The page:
Daisy Button Pattern Glass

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This stunning canary yellow water pitcher features the Daisy Button pattern, one of  the ten most popular pressed patterns of  all times.  When viewed under a black light, the glass turns a bright neon green.  Even in the sunlight, you can see traces of green.

The pattern is actually a copy of a very popular cut glass pattern known as “Russian” which was patented in 1882 for Thomas G. Hawkes (a premier glass company in early American glass history.  The pattern is actually a refinement of a pattern known as Star and Hobnail which as cut as early as 1863.  The cut glass pattern was an immediate success and soon, almost every glass cutting company was making the pattern with slight variations.

The pressed glass makers, not wanting to miss an opportunity to cash in on a popular pattern, copied the pattern and called it Daisy and Button because of the large star shapes (Daisies) and the polished flat hobnails (Buttons).

Stephen Hipkins, Hipkins Novelty & Mold Company, chipped the mold for Hobbs, Brockunier & Co. Glass Company in 1884 and Hobbs issued the pattern as its #101 Pattern.   Soon, other pressed glass companies including Gillinder, Bryce, Beatty-Brady, Geo Duncan & Sons and others were marketing the pattern.

Pieces were made in clear, blue, green, canary, and a color known as Amberina.  The pattern was made with some variations (most of the time).  Almost every pressed glass maker of the time, made some form of the pattern, even if the form was a novelty.  That will be the subject of another blog entry.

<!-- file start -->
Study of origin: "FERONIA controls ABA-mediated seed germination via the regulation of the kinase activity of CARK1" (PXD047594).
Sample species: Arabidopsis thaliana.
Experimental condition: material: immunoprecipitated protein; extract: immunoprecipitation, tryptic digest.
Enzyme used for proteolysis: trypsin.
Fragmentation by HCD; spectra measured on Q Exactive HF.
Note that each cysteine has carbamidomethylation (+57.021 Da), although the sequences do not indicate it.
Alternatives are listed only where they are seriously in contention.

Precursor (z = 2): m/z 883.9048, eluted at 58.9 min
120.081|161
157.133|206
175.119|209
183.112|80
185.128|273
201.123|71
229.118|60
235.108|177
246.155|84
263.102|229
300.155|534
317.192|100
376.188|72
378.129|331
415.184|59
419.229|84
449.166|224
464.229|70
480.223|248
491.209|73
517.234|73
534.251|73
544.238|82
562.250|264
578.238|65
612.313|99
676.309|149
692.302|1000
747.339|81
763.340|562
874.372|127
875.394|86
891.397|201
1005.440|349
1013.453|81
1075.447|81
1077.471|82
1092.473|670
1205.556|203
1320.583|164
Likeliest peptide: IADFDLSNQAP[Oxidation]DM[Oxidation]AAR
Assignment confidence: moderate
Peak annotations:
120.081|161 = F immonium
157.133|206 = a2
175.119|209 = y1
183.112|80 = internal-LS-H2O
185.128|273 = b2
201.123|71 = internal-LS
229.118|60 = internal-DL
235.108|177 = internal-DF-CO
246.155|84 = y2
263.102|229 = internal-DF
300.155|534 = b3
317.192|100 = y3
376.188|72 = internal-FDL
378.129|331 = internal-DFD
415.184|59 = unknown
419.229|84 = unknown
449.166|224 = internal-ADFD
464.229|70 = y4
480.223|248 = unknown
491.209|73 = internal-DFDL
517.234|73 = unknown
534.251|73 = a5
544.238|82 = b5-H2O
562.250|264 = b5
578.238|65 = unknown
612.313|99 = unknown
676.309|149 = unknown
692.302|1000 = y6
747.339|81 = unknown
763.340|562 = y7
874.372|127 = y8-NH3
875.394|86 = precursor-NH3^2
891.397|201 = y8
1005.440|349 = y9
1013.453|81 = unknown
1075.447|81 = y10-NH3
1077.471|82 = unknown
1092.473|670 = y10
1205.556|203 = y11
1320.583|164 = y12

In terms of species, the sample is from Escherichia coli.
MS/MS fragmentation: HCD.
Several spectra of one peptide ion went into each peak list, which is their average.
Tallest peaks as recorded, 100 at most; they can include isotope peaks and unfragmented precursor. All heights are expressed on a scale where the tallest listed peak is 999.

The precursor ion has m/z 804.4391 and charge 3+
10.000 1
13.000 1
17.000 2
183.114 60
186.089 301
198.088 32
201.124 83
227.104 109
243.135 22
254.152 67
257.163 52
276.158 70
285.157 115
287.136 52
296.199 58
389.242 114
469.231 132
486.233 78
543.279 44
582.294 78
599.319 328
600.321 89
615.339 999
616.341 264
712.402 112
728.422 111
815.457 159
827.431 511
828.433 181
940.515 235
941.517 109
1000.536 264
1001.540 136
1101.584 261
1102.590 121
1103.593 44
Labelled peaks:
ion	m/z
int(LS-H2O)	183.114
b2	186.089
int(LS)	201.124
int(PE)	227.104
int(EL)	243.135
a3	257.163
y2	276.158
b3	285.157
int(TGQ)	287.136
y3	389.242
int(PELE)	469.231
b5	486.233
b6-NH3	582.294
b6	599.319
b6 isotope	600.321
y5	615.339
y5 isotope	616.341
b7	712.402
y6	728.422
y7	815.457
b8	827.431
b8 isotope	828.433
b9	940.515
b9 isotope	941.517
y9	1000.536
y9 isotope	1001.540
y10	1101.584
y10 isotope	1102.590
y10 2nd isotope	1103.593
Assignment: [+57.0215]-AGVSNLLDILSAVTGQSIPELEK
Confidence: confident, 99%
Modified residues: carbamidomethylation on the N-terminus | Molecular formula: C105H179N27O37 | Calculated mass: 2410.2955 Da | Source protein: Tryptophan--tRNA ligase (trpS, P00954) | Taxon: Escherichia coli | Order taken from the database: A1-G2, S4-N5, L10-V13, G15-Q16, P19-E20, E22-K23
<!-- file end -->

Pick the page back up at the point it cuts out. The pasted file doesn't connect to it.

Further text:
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PAST WARES

I have been selling glassware and porcelain items on Ruby Lane since 2012.  I sold on several other venues before I joined Ruby Lane and have finally found a happy home!  I have more than 600 items in my shop for sale.  Items range from porcelain kitchen decor to antique glassware.  Visit my shop to see all of the fine items available.

PAST WARES items are carefully selected to provide top quality items.  Each item is carefully researched to provide correct pattern names and manufacturers.  I rely on a library of reference books and other resources including a paid subscrption to a Pattern Glass identification site to properly identify the patterns.  I research information regarding each piece and try to offer a history of the manufacturing company when possible.

In this blog, I will be posting information about glassware and providing information about the comanpies who made the pieces.  I will also provide information to help you identify patterns and pattern makers.  It is estimated that there are about 5000 patterns which can be classified as pattern glass. Many of the patterns have never been identified and identifying the makers of the pieces which have been identfied is often confusing and less than straight forward.  I hope you will enjoy this blog.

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